Portland, Oregon has a serious lack of off-road cycling opportunities close to town, so like many residents I’ve been spending a lot of time on a road bike during the week. Now that we’ve been back in the northwest for a while, I’ve been seriously contemplating building up a dedicated “Portland-bike” — a do-all, be-all commuter, dirt road adventuring, cross-capable multi-surface dropbar pavement machine. (Or whatever the industry is calling these bikes nowadays.)
Gravel road, adventure biking, light touring – whatever. But where to start? Looking to log some saddle time and try out a few options, I graciously accepted the loan of a Kona Rove titanium cross bike from our friend Adam, who just happens to be the proprietor of a Portland based components company known as Gevenalle.
Gevenalle offers an innovative take on components based on existing technology, rejiggered and repurposed for the abuse of cyclocross competition, or anything else you might think of throwing at a drop bar equipped bike short of full blown mountain biking. (Ok, it sounds like they do some mountain biking on these things too)
The signature product of the brand is a drop bar mounted integrated cyclocross specific shifting system that utilizes technology consisting of what used to be called thumb shifters — yes, you read that right — mounted to the brake levers. While at first glance the brake lever mounted shifters look like throwback retro technology, over the course of the weekend, I found that in actual use they work pretty damn well. Not to mention offering a level of durability and simplicity unmatched by units spec’d on typical road bikes.
What made this particular model stand out though was the pairing with the TRP Hylex brake. While I’ve had a few good rides on other road bikes equipped with hydraulic shift/brake systems, I especially enjoyed the experience with the TRP system. Most of my road cycling has been on Shimano STI units, and while the ability to shift and brake simultaneously is nice on pavement, I didn’t care for it on multi-surface rides. Being able to cover the brakes while playing around in dirt and not accidentally shift was a relief. I’ve never once needed to brake and shift on my mountain bike simultaneously, and can’t see it as something I’d want with multi-hand position bars.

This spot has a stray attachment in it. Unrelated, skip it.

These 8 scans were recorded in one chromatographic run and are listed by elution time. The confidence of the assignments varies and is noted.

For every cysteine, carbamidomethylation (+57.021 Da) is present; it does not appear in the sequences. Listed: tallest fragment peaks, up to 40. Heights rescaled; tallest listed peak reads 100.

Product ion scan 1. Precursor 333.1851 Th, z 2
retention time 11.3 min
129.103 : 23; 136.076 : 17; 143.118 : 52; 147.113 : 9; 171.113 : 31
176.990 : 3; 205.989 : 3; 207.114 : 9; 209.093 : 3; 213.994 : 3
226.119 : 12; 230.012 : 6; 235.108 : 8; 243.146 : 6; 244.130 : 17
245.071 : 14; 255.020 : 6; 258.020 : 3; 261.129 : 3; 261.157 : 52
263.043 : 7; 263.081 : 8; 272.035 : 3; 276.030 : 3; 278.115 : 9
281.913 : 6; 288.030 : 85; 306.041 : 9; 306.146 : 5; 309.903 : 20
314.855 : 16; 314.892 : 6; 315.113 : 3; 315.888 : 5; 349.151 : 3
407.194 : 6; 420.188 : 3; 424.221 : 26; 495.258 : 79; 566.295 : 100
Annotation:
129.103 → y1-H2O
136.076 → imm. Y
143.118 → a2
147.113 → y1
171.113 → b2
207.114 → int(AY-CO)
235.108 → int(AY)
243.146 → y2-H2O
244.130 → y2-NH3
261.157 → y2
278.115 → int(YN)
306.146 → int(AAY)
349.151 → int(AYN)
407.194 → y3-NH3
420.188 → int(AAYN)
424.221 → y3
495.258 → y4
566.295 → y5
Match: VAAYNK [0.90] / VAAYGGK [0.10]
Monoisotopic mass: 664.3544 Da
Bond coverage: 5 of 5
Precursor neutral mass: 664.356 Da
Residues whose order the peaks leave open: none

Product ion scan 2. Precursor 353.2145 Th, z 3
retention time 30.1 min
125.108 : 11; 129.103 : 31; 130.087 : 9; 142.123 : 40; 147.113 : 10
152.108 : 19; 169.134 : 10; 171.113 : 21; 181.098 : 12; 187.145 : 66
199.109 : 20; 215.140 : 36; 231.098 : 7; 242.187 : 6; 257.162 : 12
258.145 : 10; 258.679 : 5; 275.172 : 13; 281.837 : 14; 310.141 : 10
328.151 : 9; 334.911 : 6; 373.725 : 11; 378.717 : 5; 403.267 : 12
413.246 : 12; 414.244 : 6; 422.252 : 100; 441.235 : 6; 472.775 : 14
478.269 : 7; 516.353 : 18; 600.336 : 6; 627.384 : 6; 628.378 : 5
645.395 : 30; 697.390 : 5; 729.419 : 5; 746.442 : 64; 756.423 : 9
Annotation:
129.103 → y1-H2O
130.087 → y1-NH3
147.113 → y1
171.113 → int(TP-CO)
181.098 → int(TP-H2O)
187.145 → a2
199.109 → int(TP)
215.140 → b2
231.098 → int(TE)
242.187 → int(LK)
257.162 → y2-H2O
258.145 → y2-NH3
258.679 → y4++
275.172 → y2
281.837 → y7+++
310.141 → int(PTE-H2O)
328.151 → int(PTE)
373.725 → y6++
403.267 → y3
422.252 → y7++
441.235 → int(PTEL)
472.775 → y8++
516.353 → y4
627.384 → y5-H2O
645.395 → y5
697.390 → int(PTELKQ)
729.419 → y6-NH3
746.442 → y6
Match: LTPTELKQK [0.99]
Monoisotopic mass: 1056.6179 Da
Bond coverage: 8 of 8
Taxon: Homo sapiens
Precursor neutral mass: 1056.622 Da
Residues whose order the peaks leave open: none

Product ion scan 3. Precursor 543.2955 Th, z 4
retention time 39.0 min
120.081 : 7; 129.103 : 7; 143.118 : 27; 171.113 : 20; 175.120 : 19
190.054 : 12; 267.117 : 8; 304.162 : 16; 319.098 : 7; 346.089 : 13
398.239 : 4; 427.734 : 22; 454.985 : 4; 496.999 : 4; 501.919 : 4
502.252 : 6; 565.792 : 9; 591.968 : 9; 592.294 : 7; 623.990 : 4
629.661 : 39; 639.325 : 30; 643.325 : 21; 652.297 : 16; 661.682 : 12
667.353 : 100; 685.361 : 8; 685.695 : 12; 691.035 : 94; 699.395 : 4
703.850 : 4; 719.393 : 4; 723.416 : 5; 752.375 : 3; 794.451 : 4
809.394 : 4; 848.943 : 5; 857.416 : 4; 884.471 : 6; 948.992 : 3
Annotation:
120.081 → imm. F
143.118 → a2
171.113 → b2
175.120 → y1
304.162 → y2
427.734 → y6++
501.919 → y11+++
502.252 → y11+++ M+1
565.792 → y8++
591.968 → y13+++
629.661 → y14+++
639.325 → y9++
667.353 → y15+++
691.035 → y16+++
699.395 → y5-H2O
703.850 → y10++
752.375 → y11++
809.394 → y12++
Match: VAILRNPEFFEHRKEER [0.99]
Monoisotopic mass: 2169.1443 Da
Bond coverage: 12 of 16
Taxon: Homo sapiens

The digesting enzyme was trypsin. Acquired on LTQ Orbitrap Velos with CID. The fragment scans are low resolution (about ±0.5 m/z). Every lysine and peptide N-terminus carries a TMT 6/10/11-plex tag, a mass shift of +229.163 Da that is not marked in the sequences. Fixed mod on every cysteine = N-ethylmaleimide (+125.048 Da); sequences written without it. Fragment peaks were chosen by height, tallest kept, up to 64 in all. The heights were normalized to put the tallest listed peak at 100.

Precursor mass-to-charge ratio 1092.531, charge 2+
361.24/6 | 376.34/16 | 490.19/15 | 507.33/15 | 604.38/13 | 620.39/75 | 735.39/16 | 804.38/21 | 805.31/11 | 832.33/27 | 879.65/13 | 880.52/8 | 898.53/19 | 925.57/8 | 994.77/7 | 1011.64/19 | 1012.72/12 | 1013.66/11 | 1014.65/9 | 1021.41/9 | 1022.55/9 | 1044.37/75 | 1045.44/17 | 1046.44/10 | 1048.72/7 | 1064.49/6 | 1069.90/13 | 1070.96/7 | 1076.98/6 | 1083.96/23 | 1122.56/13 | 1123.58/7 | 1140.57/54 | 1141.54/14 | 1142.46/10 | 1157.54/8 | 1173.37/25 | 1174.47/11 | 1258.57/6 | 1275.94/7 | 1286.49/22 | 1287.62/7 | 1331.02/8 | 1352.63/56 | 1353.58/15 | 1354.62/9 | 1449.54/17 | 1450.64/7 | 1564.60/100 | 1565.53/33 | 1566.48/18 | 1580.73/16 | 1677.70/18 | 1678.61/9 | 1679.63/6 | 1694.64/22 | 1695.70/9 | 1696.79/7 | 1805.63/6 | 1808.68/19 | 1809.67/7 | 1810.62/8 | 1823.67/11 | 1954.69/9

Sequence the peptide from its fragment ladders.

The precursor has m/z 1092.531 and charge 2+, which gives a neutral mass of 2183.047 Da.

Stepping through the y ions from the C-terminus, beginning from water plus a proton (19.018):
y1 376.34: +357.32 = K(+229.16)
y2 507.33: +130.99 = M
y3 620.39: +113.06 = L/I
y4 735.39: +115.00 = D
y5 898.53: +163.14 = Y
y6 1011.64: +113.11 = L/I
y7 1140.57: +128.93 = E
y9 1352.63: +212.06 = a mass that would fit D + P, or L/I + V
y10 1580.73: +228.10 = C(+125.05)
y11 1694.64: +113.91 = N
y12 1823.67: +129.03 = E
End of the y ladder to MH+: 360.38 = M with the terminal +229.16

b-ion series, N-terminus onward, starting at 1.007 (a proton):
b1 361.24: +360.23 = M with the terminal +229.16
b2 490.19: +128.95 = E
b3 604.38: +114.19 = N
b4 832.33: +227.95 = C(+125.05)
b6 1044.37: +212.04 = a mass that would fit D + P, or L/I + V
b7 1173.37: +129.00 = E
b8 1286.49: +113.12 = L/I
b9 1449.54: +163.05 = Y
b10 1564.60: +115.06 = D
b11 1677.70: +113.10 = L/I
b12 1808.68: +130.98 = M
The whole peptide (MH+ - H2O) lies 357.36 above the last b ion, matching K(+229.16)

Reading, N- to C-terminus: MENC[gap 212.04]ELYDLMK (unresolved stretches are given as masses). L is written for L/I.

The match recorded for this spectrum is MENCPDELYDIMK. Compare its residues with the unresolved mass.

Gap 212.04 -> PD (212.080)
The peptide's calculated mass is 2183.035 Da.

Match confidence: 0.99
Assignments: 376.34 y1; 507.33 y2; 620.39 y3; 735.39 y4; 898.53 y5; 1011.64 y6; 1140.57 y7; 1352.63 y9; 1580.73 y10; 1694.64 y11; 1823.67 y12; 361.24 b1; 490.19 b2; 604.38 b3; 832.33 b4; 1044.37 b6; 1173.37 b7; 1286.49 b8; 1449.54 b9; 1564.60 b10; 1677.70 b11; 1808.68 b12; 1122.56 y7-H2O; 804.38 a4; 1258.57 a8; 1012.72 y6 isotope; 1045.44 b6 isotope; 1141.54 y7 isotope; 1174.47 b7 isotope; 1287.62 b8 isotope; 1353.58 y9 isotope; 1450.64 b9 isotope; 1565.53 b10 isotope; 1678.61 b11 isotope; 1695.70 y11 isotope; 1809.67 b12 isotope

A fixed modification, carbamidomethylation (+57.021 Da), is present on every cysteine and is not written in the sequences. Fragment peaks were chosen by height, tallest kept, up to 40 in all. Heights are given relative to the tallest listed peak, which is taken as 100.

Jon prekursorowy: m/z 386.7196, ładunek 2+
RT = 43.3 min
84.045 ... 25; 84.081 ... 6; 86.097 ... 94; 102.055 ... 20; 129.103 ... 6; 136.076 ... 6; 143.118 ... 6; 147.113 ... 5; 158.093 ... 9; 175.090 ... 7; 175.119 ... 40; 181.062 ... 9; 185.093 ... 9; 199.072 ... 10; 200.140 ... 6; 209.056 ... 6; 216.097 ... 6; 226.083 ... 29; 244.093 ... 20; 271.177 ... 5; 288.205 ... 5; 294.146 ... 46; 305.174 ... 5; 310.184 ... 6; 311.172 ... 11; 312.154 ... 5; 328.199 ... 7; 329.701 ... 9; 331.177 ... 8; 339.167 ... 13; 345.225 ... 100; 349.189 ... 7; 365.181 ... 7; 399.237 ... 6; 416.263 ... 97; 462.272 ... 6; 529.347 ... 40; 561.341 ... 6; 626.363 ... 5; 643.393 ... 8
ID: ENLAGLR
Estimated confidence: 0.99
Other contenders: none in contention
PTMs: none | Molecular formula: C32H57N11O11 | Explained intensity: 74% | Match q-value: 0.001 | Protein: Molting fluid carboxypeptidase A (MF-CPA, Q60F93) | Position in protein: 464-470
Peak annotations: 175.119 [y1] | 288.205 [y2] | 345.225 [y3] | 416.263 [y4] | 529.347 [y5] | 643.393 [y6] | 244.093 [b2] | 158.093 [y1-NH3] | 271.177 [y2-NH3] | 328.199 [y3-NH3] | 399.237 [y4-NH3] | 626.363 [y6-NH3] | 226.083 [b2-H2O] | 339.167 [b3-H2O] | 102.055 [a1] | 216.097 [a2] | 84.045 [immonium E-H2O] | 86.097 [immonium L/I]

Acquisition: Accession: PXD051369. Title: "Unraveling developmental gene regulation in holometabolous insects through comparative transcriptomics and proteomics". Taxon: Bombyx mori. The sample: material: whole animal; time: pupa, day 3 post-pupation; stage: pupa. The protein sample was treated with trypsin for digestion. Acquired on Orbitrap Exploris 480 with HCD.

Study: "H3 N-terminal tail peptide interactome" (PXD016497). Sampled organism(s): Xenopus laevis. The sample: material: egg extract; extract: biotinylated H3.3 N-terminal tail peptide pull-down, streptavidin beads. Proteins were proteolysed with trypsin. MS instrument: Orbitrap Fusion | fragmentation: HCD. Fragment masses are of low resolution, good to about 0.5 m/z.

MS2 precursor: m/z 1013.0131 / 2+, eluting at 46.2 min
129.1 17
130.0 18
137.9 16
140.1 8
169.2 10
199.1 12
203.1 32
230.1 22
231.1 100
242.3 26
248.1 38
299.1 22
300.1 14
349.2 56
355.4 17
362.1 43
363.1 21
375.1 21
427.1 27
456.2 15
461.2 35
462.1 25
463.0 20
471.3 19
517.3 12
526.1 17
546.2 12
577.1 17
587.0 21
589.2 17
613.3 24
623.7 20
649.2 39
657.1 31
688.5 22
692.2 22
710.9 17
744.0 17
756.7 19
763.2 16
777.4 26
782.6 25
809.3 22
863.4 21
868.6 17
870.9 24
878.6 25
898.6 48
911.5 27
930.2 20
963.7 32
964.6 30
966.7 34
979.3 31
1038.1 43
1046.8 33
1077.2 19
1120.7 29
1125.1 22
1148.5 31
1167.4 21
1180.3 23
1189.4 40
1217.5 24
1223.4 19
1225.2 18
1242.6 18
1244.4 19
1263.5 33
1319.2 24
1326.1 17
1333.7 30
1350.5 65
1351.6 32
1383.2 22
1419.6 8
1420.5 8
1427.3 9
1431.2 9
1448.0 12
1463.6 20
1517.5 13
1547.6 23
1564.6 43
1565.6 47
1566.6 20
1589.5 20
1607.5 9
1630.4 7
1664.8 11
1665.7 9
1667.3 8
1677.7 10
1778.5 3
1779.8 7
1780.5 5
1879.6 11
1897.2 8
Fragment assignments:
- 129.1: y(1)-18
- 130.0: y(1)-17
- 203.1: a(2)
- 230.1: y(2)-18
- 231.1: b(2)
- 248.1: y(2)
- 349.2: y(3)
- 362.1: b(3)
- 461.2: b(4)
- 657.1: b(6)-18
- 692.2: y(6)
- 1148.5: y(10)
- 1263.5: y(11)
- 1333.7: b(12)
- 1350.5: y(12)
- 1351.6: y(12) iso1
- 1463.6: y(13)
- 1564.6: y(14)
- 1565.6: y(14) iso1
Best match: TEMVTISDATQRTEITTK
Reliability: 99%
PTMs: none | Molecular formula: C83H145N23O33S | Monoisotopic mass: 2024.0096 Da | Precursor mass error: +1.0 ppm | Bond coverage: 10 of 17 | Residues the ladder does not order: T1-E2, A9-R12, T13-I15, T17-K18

I love the additional durability factor as well; integrated shift and brake levers found on road bikes allow the operation of both the brakes and shift units, but drop the bike a few times and those protruding hoods start looking the worse for wear. Knowing that most of us prefer our bike not looking beat up and worn out, Gevenalle stocks replacement parts for every aspect of the shift brake units, and even offers an inexpensive ($34) crash re-build service. It’s a bit more for the hydraulic units but at $74 for a full crash rebuild it is more than reasonably priced.
As for the Kona itself, I already have a Kona Raijin, so it was no surprise I was equally fond of the Rove. When Adam offered the chance to permanently add the Rove frameset to my quiver, I couldn’t say no!
It now is hanging on a hook in the garage while I figure out how to best build her up for all the riding I may do. I may just have to slap what I have laying about to get on the road and refine the build later. My experience with the Gevenalle units has been great, and I’ll be acquiring a set of the brake/ shift units. The question now is, do I spring for the hydraulic TRP units? I may have to, the lever feel was amazing and the braking performance was more than on par with the Shimano road discs I sampled last fall.
Gevenalle CX Shift/brake units start at $150 and up. Check out the Gevenalle site for more on their component line.